Humboldt State University ® Department of Chemistry

Richard A. Paselk

Chem 109 - General Chemistry - Spring 2013

Lecture Notes 27: 10 April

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Covalent Bonds, cont.

Note Lewis Structure homework set in Discussion Manual.

Lewis Structures for Covalent Molecules

Covalent Bonds occur with the sharing of electrons by two atoms with similar tendencies to gain and loose electrons.

Formal Charge

This is another mode of "electron bookkeeping." Like oxidation numbers it uses a very simple set of rules to enable us to make realistic guesses about how atoms behave in molecules without having to have a pocket supercomputer to do that "quick" quantum mechanics calculation.

Formal charge helps us to determine how charges are distributed on atoms in a molecule or molecular ion. It is not always terribly accurate, but is very useful for approximating how molecules will behave in some situations. It is particularly useful in choosing among resonance structures in organic chemistry to determine which are likely to make the greatest contribution to the "real" structure.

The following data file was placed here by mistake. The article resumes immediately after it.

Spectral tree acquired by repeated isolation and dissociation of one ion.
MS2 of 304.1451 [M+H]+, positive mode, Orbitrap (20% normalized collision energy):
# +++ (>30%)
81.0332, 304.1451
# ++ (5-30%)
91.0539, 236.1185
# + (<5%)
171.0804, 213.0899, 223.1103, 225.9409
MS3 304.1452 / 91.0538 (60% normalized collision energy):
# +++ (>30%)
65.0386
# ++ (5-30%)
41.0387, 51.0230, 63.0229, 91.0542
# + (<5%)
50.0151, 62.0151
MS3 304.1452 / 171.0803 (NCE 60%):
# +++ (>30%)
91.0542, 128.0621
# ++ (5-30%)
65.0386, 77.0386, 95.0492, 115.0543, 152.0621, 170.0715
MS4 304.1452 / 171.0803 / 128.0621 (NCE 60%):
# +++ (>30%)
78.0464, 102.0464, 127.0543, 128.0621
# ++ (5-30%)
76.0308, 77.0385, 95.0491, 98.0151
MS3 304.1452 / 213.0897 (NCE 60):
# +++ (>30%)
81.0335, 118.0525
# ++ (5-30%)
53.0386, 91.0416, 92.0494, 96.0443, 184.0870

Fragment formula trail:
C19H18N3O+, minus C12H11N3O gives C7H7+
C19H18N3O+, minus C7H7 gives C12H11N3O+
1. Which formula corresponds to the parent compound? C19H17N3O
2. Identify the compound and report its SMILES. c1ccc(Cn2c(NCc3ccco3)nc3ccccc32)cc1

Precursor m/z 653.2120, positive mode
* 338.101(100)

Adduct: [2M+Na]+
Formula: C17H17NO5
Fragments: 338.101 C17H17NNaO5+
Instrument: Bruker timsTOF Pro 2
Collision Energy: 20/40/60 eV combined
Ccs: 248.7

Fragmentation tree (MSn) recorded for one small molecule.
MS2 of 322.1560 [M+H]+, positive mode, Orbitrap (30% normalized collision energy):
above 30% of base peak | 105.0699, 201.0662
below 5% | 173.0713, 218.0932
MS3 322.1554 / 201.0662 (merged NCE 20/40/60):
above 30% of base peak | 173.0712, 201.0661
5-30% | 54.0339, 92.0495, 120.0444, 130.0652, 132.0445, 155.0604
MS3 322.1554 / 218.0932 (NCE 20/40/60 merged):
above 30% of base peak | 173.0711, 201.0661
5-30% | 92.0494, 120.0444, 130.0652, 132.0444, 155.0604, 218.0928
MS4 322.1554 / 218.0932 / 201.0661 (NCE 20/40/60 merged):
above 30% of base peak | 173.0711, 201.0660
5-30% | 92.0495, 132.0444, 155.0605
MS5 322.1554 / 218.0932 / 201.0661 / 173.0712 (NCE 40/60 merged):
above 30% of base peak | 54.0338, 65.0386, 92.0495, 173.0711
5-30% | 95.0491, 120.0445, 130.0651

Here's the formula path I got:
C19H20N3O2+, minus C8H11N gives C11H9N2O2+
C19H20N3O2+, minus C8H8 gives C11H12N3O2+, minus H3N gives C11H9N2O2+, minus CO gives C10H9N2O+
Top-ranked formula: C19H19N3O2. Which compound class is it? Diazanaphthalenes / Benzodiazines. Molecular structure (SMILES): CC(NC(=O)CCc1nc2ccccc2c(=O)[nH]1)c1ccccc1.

Formal Charge (FC) = the charge an atom would have if all bonding pairs were shared equally (polar bonds don't exist in this model).

To assign Formal Charges:

  1. Draw a correct Lewis Structure.
  2. Assign both electrons of a lone pair to its associated atom.
  3. Divide all bonding pairs, giving one electron of each pair to each atom in the bond.
  4. Calculate FC = # electrons on the unbonded (elemental) atom - # electrons assigned to the bonded atom.

Examples:

Lewis Structures for Covalent Molecules-Octet Variations

Multiple Bonds & Resonance

Recall we must show an octet (or duet for Period I) in the outer-most shell (valence electrons). When this does not occur with single electron pairs (bonds) between atoms can sometimes make it happen with multiple bonds. You might find "Clark's Method" useful for determining the bonding patterns of various molecules:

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© R A Paselk

Last modified 10 April 2013